And "Whiplash" finally, you know, once that got made and once that played at Sundance, where it premiered, then there was a moment where we had a little bit of mileage. And suddenly, this project that no one in Hollywood had any interest in suddenly had a little bit of heat that we were able to kind of squeeze, you know, squeeze into.
GROSS: So the film that you made before "La La Land," "Whiplash," was about - starred Miles Teller as a college music student who's a drummer and really wants to make it as a jazz drummer. His teacher, played by J.K. Simmons, is kind of like a drill-sergeant teacher. I mean, he's kind of sadistic, really, in how he insults the students and with the drummer, just makes him go, like, faster and faster and faster and, you know - not that faster is necessarily good in music. And, you know, watching that film, I think we all wondered - so were you ever like really serious about playing music before you became a filmmaker? Was that your first dream?
CHAZELLE: It wasn't my first dream. Movies really did come first. And I can never remember a time where I didn't want to make movies. But music did become more than a hobby. There was a sort of, I guess, phase in my life, you know - it was mainly high school into college - where music and specifically jazz drumming, you know, as you see in "Whiplash," was everything for me. And you know, it had a lot to do with a very intensive jazz program at my high school that I was a part of and a very demanding teacher. And certain emotions I felt as a young player, where the kind of enjoyment and appreciation of the art of music was inextricably wrapped up in fear and dread and anxiety about, you know, getting something wrong, anxiety about not living up to a certain impossible standard and then the drive that came out of that fear, the drive to practice and to just make myself, you know, turn myself into something that, you know, maybe I was never capable of becoming - turn myself into a great musician just through work.
And I think, you know, a lot of - I mean, "Whiplash," in some ways, was the most kind of autobiographical thing that, you know, I had written up to that point. You know, at the point that I wrote "Whiplash," I'd been paying the bills in LA mainly by writing genre pictures and sort of doing rewrites and horror movies and sequels and, you know, stuff that was very not personal to me. But, you know, I was just trying to make a living.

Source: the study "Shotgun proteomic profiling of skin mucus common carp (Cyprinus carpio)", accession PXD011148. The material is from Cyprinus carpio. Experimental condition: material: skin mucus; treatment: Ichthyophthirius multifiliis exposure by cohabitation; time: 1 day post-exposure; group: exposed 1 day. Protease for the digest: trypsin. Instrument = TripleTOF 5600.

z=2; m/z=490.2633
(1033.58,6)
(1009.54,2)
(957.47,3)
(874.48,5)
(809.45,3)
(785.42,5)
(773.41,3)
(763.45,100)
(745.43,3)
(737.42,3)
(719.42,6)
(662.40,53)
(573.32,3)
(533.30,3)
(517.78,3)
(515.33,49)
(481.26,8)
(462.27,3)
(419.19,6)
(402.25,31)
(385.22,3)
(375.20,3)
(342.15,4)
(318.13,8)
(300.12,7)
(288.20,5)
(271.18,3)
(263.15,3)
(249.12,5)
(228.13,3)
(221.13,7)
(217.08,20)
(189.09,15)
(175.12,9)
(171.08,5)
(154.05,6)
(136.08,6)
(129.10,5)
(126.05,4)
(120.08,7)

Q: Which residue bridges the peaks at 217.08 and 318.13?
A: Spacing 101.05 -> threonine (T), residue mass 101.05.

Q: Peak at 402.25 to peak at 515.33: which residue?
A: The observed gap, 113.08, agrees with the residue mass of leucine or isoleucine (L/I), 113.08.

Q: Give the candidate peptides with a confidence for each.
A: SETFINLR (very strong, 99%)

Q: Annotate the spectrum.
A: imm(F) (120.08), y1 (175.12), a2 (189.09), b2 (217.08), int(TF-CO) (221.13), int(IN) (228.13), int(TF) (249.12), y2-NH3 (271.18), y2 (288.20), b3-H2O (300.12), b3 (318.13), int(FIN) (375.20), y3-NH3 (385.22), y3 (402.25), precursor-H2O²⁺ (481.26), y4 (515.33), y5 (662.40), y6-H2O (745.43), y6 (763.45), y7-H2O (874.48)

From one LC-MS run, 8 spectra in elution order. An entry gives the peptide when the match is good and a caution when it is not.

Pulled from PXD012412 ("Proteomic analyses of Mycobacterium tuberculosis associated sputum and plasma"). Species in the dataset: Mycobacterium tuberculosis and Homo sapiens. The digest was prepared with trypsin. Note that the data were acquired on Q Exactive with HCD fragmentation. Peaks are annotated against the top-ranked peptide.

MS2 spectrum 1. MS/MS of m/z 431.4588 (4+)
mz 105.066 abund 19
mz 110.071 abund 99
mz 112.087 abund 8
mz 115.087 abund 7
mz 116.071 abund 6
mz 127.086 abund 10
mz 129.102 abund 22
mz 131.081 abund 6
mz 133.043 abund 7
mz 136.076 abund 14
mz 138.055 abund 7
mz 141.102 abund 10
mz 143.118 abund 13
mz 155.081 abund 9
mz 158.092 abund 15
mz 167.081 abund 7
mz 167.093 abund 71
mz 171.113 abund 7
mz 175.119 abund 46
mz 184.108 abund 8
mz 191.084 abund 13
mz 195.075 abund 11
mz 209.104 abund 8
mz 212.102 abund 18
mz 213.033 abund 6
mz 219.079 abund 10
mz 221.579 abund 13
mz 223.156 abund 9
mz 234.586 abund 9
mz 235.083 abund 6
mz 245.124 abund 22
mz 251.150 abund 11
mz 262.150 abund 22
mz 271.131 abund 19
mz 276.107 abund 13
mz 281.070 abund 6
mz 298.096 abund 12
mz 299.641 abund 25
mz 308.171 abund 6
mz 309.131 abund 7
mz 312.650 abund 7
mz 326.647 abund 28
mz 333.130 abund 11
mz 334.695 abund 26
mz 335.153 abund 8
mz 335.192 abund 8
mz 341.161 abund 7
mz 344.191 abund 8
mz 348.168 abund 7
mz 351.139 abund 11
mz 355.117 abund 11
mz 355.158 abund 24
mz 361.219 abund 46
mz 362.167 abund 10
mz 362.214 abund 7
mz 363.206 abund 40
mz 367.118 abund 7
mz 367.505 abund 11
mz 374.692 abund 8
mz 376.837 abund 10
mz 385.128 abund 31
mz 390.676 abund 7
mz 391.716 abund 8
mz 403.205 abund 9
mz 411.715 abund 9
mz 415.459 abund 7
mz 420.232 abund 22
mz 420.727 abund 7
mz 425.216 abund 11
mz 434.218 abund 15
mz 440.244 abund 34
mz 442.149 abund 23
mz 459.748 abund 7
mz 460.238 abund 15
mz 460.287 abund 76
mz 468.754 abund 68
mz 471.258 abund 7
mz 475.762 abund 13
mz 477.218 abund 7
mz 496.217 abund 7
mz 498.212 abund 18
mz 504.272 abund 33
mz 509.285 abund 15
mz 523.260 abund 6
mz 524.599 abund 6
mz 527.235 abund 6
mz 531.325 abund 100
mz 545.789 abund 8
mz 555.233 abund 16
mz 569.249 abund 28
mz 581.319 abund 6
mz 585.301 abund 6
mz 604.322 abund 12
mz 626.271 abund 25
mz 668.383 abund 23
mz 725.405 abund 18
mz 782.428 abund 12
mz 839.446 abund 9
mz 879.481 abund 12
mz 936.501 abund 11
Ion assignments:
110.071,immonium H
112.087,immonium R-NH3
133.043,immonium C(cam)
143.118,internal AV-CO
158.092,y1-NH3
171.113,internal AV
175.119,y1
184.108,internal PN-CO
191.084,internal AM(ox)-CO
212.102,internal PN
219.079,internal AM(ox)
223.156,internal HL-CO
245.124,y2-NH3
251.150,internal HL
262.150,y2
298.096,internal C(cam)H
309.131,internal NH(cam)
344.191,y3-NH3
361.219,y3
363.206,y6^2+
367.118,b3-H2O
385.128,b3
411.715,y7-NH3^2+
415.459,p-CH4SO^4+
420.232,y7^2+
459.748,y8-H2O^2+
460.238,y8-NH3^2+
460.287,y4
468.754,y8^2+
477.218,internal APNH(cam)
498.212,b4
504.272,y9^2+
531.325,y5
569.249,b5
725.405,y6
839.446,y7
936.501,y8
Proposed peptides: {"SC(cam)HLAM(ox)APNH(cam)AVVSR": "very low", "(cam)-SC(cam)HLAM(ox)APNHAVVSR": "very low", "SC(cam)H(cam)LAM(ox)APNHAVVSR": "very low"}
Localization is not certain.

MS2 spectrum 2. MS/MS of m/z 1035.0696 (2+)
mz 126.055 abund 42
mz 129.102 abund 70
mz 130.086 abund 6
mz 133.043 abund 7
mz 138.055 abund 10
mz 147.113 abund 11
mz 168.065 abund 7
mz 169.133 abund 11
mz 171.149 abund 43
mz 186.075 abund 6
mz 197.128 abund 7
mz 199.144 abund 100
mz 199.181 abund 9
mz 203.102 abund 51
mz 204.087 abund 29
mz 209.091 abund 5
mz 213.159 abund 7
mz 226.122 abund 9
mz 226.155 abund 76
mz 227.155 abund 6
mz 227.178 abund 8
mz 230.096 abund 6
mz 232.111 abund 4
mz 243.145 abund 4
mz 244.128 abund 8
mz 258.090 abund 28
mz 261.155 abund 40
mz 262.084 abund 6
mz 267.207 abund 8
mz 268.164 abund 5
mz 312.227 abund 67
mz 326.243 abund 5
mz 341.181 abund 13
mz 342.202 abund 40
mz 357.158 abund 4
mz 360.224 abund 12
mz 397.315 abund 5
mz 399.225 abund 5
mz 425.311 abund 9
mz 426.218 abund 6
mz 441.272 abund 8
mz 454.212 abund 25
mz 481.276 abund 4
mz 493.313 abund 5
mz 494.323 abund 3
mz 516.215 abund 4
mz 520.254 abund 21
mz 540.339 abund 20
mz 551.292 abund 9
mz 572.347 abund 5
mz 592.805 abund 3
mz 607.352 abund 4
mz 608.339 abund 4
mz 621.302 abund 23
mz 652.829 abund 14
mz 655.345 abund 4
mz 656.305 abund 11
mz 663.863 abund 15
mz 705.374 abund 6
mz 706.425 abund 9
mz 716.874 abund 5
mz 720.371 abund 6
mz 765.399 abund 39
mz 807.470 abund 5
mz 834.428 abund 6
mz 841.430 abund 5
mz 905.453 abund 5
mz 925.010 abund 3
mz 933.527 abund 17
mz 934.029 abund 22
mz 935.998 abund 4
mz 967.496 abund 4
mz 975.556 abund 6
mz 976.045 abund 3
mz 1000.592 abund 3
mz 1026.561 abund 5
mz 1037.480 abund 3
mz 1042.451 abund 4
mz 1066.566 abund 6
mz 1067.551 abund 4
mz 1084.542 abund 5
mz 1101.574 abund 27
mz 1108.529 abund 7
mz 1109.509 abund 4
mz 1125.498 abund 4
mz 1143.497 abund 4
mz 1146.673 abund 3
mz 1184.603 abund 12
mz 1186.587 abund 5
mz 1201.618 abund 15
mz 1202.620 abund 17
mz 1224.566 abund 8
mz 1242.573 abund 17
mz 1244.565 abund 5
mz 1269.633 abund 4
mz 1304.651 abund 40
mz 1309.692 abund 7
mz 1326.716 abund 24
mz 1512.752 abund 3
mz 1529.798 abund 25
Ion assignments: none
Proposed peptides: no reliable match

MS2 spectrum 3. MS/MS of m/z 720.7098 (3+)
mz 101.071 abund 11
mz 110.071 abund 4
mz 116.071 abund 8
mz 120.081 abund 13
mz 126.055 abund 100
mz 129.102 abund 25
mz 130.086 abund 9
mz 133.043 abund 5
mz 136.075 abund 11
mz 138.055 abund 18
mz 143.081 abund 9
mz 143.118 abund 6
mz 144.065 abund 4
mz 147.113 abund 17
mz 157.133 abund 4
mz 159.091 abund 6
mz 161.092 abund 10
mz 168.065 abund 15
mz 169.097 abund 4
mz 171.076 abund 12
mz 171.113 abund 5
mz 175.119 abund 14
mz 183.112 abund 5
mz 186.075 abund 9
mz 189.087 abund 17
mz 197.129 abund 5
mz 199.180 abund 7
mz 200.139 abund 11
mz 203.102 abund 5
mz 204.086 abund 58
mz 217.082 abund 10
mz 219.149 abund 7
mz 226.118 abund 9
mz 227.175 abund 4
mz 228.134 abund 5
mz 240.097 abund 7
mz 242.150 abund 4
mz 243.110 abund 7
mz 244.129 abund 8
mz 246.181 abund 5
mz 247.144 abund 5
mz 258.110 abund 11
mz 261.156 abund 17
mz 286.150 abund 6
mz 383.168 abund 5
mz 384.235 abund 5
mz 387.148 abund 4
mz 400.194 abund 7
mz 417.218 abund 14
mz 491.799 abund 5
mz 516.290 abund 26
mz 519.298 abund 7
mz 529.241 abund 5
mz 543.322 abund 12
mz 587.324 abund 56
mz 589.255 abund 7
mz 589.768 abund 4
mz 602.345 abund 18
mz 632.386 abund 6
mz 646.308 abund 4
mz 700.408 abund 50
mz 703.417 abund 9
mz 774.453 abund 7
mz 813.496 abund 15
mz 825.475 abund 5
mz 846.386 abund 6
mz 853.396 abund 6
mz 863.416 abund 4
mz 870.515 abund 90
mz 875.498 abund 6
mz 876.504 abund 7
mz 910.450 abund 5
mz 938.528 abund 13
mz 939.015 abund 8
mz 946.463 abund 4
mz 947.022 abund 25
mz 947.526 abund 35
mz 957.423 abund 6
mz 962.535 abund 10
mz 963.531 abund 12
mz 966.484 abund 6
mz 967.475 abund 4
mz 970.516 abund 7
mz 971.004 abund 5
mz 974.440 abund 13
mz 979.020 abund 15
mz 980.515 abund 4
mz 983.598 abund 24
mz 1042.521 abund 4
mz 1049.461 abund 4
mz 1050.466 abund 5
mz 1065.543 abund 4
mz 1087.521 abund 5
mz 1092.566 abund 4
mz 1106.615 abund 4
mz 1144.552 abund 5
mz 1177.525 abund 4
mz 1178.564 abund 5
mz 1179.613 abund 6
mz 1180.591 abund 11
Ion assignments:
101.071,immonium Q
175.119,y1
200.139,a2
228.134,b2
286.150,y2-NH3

And "Whiplash" was, you know - I sort of thought, OK. Well, maybe there actually is something in experiences that I had as a drummer that I never thought would be right for a film. Maybe I could kind of write those experiences as though it were a genre film, as though it were a thriller or a kind of war movie or a sports film, you know, something where where you expect to see a lot of physical violence and try to sublimate that violence into emotional violence, into the music and into the style.
GROSS: What did your teacher do that made you most anxious and that put the most pressure on you to perform?
CHAZELLE: Well, I think I've always had a little bit of a problem with stage fright. I think that's just something I'm prone to. And what happened at that time in my life was that all my stage fright kind of got channeled into this one person - into this teacher. And so there was just, you know, there would be these little things actually that would come to mean the world to me, whether it was a positive thing like, you know, the rare occasion that I would hear, you know, that I'd done well or that I'd done a good job and how that would sort of carry me out as though I were floating on a cloud for months, you know, or the sort of daily, you know, whether it was just a look or whether it was, you know, hearing this kind of constant refrain - not my tempo, not my tempo - or the occasional sort of much more, you know, kind of out there explosion of anger. Those things really sort of marked me a lot.
And the - you know, the J.K. Simmons character in "Whiplash," I should make clear, is not a literal (laughter) reproduction of my - like, my teacher, never was at that level. But I guess what I was trying to do with that character was get back into the mindset that I had - my mind as a, you know, very impressionable, I guess, you know, 15-through-18-year-old kid. Somehow, I got into a state of mind where screwing up the tempo, you know, in a jazz song as part of a high school, you know, ensemble was akin to, you know, friendly fire in warfare or was akin to, you know, literally a life-or-death mistake.
And I - you know, I think years after, I looked back and I wondered - why? Why - how did I manage to sort of blow these things up to such a proportion in my own head? So I think it was more an investigation, I think, of how I felt and thought at the time and trying to figure out what the psychology was in my own, you know, being, than it was a reflection of, you know, the actual program or the actual teacher.